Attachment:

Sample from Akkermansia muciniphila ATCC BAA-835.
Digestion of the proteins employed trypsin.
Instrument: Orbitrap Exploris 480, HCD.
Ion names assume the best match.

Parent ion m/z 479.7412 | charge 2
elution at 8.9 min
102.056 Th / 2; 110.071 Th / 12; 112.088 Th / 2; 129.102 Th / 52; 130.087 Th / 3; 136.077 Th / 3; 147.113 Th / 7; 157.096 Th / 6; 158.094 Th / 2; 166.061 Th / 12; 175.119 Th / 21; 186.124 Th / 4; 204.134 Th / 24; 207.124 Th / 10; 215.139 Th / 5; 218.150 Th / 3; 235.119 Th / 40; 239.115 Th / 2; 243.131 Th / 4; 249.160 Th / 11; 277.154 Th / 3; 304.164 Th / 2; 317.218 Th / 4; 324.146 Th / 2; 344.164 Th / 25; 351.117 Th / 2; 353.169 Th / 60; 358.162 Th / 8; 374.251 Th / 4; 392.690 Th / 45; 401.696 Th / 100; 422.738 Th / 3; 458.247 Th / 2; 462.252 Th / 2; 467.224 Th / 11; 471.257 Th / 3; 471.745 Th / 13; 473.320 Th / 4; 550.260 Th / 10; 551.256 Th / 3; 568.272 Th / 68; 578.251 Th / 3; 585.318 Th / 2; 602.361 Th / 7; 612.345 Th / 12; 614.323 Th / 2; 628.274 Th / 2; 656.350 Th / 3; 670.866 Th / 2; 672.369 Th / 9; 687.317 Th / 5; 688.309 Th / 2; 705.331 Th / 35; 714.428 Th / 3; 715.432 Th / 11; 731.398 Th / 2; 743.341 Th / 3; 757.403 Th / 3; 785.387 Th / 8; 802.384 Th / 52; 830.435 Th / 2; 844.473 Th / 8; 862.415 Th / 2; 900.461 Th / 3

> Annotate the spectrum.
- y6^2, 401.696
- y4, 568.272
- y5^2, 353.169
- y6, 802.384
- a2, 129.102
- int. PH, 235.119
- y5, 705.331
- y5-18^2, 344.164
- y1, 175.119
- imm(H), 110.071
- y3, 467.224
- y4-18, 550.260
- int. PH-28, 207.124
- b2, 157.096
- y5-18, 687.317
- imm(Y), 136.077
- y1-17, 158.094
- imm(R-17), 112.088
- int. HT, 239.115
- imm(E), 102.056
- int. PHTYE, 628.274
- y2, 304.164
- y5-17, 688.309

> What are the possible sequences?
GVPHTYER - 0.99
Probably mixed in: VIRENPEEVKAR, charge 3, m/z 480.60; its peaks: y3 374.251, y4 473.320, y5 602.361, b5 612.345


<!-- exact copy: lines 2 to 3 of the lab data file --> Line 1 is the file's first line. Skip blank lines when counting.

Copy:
Digestion of the proteins employed trypsin.
Instrument: Orbitrap Exploris 480, HCD.